Playing Marco Polo

Marco Polo is that children’s game that proves humans aren’t bats – it’s all about acoustical location. It’s a form of hide-and-seek where the person who’s “it” closes his or her eyes and shouts out “Marco” and everyone else is required to shout back “Polo” – which should indicate each player’s relative location, and maybe they’ll get tagged, but they seldom do. That may be because it’s a swimming-pool game and the others splashing about and slipping underwater creates lots of confusion, as do slightly delayed responses. No one is where their voices seem to indicate. Spatial orientation – determining range and location – is pretty much impossible. Shout out “Marco” all you want, and carefully attend to the responses – you’ll still be disoriented and lost.

It’s like that in politics too, where the current game is Marco Rubio. Shout out “Marco” and everyone else is required to shout back “Rubio” now. After all, Rubio, the young first-term senator from Florida, did make the cover of Time as “The Republican Savior” – even if he didn’t like it much – so the words go together. The Republicans seem to think they can use him to transform the party – he’s young, he’s Hispanic, even if he’s one of those special Cuban-Americans and not some lowlife from Juarez, and he’s neither an absurdly rich businessman nor a torture-and-war neoconservative from the world of Dick Cheney and William Kristol. He even likes hip-hop – so he’s nothing like them at all. He’s not an angry old white man. This should change voters’ minds about Republicans. Yes, the last four years were hard. Republicans decided the best way to gain respect was to be the sour and mean and nasty party of no-to-everything. That didn’t work out for them. The only respect they got was from their narrow base, and even then many of them were punished for not being nastier – quite conservative Republicans lost primaries to real fire-breathers who promised they’d never compromise on anything, and might not even talk to any Democrat, when they got to Washington. That’s one bloc, but beyond their base, Republicans have come to be almost universally reviled, when folks aren’t laughing at them. Saying no to everything didn’t seem noble and principled to the general electorate. It just seemed stupid.

Marco Rubio would fix all that. He seems to be a pleasant fellow, which most people usefully confuse with being reasonable. He’d be the new face of the party. This year he could deliver the Republican response to Obama’s State of the Union address, and everyone would change their minds about Republicans. It would be like shoving Audrey Hepburn on stage just before the main act, Phyllis Diller, or something like that – not exactly bait-and-switch, just softening up the audience, easing them into what was really going to happen. At least that was the plan.

The plan didn’t work out. The day after the State of the Union, and Rubio’s response, the buzz was surprisingly negative. Rubio had seemed a tad nervous, unsure and sweating – and the sudden lunge for the bottled water right in the middle of things, and taking a few swigs, was really amateurish. Then it sunk in. He was spouting nonsense, or, except for immigration, at least everything that Romney and all the rest had said. There was nothing new here. Shout out “Marco” all you want and carefully attend to the responses – you’d still be disoriented and lost. Where was he?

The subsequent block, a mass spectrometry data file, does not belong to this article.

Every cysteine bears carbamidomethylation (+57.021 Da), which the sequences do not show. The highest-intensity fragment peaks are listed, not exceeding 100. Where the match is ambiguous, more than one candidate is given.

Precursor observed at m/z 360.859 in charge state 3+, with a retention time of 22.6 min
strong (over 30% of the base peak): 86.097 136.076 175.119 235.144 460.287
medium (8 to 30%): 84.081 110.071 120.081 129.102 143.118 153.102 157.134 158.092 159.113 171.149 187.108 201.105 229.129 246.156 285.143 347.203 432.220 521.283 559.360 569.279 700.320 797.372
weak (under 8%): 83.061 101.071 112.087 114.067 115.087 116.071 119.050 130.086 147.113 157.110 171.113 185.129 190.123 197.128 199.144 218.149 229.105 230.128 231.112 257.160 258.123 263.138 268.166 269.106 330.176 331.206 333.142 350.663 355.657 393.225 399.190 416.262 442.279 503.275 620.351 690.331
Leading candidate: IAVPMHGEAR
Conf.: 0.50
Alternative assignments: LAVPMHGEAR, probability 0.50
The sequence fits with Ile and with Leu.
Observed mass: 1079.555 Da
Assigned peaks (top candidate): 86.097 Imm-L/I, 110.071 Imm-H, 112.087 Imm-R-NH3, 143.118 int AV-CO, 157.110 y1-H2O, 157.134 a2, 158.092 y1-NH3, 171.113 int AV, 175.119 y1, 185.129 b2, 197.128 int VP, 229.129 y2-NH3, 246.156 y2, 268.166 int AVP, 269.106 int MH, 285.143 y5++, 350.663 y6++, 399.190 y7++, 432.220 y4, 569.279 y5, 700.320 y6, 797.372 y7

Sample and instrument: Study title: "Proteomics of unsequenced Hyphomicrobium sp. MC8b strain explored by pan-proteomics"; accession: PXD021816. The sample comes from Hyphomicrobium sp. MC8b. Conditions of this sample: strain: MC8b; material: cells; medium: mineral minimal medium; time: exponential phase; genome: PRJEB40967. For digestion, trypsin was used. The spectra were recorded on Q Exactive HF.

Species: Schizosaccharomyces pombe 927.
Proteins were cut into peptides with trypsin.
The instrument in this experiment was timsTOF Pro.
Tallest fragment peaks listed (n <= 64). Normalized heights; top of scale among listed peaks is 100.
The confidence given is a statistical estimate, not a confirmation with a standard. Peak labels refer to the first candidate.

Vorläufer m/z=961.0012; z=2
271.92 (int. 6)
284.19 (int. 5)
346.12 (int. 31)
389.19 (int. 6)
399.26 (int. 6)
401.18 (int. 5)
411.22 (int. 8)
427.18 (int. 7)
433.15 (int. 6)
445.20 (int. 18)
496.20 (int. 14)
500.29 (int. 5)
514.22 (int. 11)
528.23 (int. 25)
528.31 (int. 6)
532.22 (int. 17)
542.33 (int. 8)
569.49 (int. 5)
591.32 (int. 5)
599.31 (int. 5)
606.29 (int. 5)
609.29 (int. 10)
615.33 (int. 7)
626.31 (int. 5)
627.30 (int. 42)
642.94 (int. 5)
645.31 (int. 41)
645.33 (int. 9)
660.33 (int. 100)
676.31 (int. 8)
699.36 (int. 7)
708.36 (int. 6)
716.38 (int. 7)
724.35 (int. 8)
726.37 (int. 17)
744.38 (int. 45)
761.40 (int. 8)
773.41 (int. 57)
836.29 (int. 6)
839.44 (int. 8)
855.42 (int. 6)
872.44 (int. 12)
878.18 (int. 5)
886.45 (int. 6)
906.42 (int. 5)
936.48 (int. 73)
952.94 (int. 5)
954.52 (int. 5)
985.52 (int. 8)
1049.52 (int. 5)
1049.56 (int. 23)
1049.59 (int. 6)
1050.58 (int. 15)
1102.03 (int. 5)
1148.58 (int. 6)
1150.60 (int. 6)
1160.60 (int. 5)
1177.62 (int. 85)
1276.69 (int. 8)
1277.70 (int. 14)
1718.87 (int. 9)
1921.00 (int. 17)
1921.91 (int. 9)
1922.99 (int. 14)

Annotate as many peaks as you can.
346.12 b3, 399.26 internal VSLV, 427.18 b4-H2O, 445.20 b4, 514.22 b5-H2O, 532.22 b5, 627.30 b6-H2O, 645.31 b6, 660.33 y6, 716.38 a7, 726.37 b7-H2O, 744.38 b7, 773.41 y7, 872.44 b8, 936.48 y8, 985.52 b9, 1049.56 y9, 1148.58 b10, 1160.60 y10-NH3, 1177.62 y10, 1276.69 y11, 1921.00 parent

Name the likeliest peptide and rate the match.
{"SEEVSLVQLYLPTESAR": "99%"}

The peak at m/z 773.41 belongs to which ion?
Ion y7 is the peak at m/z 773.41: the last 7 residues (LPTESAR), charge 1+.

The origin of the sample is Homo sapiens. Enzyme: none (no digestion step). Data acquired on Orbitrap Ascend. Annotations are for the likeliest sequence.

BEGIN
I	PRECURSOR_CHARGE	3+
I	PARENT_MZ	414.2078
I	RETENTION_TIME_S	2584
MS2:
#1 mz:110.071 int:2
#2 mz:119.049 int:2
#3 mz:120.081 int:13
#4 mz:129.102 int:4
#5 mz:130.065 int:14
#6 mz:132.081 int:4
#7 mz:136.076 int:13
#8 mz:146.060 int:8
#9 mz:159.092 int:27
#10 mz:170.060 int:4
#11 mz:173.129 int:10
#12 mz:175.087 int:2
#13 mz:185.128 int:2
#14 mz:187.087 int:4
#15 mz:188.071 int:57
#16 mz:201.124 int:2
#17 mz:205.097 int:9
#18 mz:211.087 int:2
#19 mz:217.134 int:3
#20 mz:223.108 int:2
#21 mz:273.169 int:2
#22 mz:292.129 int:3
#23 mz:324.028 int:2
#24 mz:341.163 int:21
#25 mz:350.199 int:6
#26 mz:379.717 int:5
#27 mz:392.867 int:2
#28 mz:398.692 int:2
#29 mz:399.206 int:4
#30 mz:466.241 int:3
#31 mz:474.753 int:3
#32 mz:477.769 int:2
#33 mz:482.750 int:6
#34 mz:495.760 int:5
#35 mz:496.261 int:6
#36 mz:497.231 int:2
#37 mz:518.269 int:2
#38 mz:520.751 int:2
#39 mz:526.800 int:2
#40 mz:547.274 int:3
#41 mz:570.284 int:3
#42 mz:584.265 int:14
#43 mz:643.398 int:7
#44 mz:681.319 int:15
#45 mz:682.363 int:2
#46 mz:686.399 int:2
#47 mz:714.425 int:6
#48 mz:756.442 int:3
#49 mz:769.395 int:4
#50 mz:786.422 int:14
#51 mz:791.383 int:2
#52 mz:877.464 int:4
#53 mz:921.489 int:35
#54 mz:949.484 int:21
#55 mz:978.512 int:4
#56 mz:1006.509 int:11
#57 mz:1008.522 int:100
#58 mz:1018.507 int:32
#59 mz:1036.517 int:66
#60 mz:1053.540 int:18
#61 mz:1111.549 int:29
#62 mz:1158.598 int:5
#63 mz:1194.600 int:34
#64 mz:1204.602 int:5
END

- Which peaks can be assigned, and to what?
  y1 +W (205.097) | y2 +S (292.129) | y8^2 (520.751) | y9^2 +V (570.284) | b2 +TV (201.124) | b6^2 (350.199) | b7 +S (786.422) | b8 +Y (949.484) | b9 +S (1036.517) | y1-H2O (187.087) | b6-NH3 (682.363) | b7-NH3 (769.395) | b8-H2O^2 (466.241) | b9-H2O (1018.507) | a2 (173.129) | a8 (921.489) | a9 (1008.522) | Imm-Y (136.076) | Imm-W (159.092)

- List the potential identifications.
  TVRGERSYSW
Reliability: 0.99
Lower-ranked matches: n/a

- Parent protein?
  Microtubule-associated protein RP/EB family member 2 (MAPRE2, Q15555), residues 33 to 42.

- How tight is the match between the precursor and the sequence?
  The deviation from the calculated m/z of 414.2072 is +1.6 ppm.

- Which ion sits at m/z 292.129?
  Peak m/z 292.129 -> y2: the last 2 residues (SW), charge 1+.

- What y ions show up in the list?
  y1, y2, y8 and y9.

Everyone knew where Obama was, as Greg Sargent lays out here:

He offered a way out of our economic doldrums – investment in the country’s future as an alternative to more crippling austerity. He proposed taking action to fix the broken immigration system, address the climate change that threatens our future, reform voting irregularities, staunch the ongoing gun slaughter of tens of thousands of Americans each year, and help millions struggling to enter the middle class, via a minimum wage hike, universal pre-school, and other proposals.

Many of these ideas have broad support. Obama’s speech represented an effort to solve an array of problems that the American people appear to want solved.

There will be none of that. There’s still the nasty party of no-to-everything, and Sargent says that Republicans face a choice:

Either they can accept the realities of public opinion and become a functional opposition party, by working with Obama and Democrats to get some of what they want while allowing Obama to claim some victories of his own, as unbearable a prospect as that might seem. This is what Newt Gingrich eventually did in the 1990s. Or they can continue to reflexively obstruct everything, with an eye towards – well, it’s not clear what this would accomplish, except kicking the can down the road in hopes of taking back the Senate in 2014, making it even easier to tie up Obama’s agenda in advance of another grab at the White House in 2016.

This is where Rubio was supposed to help. He represents the party accepting realities of public opinion, except he doesn’t:

Yesterday’s rebuttal by Marco Rubio was not encouraging. He rehashed many of the same old anti-government bromides that were soundly defeated in the 2012 election. As Steve Benen notes, the speech suggested that that Republicans are absolutely convinced that “there are no substantive lessons to be learned from their 2012 defeats.” Rubio’s primary statement outlining the GOP vision for government’s role in people’s lives amounted to this: “It plays a crucial part in keeping us safe, enforcing rules, and providing some security against the risks of modern life.”